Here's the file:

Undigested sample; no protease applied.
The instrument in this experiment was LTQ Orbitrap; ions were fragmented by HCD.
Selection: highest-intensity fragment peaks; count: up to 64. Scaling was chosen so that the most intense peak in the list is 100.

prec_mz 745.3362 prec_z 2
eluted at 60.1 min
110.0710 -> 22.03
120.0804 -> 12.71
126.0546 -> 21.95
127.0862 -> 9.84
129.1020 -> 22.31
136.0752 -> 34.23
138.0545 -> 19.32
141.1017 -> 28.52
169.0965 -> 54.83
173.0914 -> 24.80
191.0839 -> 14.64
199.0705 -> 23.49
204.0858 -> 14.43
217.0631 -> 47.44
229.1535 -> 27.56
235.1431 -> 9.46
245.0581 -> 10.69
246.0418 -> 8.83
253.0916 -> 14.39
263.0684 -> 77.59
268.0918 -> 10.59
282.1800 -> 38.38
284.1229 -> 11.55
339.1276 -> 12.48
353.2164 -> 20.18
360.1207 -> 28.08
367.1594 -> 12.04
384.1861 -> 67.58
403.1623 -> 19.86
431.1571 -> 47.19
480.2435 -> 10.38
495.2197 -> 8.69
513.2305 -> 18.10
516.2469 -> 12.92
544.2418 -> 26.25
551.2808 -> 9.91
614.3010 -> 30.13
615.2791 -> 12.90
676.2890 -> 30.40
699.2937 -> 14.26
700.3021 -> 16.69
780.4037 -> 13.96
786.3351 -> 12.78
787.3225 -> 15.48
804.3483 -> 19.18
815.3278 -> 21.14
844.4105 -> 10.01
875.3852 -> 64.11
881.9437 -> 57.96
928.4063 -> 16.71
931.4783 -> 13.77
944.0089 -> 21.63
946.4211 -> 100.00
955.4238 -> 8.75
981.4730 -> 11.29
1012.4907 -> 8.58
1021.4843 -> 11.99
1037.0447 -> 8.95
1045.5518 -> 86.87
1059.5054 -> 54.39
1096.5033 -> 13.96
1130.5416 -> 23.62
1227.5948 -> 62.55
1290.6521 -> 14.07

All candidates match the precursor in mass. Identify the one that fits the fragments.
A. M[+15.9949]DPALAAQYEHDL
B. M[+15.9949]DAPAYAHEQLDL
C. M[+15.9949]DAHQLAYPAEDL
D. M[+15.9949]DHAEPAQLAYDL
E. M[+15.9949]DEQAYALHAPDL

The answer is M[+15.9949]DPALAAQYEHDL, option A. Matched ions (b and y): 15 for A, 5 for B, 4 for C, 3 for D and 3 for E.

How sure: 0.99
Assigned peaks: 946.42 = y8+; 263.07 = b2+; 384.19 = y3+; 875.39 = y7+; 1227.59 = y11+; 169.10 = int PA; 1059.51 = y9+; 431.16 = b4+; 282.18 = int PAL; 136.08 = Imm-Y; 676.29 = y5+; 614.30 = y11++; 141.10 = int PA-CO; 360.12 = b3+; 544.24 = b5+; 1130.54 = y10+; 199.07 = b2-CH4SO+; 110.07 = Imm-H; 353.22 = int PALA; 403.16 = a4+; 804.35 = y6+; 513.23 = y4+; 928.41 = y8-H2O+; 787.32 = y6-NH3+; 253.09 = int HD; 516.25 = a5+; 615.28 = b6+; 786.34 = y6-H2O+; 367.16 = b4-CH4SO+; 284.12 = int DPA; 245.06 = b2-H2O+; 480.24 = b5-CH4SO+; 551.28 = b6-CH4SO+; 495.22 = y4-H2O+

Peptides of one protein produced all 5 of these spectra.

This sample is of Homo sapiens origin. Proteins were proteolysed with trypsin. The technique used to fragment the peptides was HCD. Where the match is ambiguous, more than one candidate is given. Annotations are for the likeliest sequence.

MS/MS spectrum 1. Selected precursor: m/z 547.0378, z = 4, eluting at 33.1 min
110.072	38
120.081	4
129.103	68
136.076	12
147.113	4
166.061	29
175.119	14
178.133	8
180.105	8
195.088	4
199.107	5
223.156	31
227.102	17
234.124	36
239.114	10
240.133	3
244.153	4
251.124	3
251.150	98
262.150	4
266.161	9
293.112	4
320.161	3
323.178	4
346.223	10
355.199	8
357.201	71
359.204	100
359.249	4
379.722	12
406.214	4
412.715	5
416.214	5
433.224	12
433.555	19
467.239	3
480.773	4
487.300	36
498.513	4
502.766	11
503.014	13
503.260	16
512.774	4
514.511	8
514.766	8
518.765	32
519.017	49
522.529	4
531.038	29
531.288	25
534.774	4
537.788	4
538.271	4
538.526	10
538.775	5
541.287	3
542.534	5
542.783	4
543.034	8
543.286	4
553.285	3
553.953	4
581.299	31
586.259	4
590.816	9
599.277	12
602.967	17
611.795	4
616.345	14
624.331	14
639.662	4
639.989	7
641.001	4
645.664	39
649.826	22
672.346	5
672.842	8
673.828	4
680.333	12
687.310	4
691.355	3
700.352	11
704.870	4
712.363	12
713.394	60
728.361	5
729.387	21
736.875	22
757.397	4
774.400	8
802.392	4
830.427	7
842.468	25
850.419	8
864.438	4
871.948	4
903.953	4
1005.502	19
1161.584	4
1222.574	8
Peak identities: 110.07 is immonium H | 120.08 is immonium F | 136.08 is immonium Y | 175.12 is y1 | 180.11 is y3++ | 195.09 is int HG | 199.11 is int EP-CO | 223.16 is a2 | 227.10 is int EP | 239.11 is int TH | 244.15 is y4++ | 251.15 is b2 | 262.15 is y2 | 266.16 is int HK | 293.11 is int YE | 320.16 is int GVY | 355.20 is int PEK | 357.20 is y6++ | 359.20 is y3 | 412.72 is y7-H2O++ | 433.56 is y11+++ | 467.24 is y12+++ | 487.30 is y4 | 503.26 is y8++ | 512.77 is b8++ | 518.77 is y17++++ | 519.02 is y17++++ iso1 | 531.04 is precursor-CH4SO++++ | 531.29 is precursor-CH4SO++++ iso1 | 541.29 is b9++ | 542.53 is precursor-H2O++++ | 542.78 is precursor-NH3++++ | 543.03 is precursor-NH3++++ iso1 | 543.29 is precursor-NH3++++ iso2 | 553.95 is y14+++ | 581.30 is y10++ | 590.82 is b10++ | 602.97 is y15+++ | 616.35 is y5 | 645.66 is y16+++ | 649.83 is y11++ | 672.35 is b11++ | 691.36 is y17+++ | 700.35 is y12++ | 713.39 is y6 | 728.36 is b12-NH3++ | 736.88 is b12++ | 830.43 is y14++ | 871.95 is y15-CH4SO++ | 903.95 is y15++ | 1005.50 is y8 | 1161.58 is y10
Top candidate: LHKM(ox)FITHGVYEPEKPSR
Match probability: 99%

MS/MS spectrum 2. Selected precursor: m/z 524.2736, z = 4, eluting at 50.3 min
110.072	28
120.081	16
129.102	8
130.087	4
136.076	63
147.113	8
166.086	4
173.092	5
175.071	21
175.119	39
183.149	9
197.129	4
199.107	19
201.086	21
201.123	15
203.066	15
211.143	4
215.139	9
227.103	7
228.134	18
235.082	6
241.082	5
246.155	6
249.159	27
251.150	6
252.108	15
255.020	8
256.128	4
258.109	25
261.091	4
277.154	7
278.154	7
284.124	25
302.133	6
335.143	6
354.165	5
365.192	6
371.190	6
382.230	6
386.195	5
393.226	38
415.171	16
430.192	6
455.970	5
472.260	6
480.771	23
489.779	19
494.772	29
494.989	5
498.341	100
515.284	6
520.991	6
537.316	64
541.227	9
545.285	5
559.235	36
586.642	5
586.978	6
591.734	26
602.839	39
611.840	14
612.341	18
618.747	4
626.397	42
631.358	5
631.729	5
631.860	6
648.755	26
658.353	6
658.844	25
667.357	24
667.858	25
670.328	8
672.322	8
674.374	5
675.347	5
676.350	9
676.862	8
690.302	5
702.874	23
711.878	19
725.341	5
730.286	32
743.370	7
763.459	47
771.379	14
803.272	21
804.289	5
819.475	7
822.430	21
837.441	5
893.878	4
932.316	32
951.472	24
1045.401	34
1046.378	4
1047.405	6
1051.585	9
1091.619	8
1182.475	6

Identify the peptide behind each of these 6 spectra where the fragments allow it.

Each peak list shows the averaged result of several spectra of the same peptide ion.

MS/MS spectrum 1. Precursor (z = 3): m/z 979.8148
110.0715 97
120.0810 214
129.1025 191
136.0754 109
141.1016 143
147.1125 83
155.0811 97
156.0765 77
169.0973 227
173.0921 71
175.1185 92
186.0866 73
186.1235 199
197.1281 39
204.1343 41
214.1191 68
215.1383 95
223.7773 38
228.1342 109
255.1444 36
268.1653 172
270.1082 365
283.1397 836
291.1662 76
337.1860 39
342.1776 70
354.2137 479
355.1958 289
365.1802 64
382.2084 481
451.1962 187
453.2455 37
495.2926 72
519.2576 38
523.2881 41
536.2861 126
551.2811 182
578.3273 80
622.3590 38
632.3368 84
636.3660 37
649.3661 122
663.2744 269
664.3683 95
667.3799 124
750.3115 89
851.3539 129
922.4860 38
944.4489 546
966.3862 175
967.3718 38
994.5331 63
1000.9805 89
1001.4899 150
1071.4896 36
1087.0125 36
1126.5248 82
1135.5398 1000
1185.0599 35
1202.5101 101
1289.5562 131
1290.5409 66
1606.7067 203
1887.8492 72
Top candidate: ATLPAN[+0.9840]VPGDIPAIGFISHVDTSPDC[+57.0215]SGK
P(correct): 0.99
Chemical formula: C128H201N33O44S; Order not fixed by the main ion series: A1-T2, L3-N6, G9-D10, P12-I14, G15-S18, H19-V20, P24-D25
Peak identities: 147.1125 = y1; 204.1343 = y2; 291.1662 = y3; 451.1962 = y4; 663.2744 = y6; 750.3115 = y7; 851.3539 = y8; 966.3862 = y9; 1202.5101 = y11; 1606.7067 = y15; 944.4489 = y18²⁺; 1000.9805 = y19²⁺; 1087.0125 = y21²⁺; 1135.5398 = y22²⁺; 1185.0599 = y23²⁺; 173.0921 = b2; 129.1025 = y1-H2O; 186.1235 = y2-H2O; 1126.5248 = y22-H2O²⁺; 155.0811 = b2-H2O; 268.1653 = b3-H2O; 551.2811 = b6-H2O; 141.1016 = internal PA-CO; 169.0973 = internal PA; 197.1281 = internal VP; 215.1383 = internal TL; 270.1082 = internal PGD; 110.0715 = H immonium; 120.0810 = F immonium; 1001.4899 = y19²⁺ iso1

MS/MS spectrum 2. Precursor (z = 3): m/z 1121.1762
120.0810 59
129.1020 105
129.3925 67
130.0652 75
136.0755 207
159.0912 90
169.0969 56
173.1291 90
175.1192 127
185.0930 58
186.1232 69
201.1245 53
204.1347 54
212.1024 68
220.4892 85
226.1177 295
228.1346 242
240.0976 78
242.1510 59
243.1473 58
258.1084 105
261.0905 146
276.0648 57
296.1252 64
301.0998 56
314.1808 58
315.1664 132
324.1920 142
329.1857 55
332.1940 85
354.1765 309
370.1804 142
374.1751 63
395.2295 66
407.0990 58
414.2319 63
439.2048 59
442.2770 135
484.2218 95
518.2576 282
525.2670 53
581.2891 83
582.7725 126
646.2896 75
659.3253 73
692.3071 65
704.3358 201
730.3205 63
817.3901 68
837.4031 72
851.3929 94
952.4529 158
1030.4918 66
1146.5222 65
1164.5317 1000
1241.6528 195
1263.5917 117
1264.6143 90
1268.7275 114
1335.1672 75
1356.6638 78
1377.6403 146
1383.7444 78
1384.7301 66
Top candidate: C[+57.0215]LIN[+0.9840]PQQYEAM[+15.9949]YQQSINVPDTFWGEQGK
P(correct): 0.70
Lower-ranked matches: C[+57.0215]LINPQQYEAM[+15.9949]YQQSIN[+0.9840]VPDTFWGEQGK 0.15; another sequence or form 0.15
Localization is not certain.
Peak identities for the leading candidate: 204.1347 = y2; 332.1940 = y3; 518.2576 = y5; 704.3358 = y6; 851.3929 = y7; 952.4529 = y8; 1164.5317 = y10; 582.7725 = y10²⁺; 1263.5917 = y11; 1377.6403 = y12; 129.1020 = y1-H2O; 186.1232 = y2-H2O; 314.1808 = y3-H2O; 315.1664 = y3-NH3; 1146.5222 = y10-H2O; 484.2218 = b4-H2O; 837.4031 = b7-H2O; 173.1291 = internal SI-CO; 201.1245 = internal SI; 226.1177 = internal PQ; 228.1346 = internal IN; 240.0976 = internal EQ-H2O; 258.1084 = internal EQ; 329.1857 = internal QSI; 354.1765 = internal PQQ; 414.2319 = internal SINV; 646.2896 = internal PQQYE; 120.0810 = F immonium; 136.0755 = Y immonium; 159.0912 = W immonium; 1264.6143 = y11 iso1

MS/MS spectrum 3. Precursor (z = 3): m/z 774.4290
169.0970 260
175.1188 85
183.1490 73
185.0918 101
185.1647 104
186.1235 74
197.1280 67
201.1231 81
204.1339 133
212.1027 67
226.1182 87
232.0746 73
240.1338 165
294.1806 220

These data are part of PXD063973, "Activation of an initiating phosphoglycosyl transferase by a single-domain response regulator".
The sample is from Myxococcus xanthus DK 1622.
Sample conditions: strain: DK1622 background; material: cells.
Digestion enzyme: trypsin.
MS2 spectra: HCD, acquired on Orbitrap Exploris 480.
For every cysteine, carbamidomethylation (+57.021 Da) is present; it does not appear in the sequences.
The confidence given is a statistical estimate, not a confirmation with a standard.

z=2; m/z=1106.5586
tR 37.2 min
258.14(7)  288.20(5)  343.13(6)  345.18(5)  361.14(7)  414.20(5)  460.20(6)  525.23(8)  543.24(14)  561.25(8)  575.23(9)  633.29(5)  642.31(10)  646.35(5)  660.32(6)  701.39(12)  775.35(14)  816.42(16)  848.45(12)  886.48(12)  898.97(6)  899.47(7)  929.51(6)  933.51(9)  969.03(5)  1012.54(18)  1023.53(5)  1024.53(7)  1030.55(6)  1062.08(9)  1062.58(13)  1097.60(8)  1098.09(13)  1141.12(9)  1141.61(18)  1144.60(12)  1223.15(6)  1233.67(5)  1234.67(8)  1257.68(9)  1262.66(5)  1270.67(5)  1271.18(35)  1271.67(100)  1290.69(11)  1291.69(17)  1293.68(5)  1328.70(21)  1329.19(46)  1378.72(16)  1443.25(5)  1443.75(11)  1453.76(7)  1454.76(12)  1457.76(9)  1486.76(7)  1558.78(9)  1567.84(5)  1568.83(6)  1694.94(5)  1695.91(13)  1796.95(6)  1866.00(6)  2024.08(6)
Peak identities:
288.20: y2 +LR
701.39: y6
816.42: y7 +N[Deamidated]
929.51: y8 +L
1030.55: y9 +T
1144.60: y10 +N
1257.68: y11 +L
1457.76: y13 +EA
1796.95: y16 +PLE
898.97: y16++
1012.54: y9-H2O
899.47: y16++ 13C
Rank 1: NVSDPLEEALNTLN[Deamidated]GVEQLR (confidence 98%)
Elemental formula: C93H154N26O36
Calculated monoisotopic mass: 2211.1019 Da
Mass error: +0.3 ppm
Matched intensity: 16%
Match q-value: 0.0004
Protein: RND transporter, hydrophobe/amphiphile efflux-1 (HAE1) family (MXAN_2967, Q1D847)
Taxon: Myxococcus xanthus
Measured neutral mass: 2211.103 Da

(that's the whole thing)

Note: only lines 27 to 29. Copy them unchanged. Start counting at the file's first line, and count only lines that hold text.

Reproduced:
282.1800 -> 38.38
284.1229 -> 11.55
339.1276 -> 12.48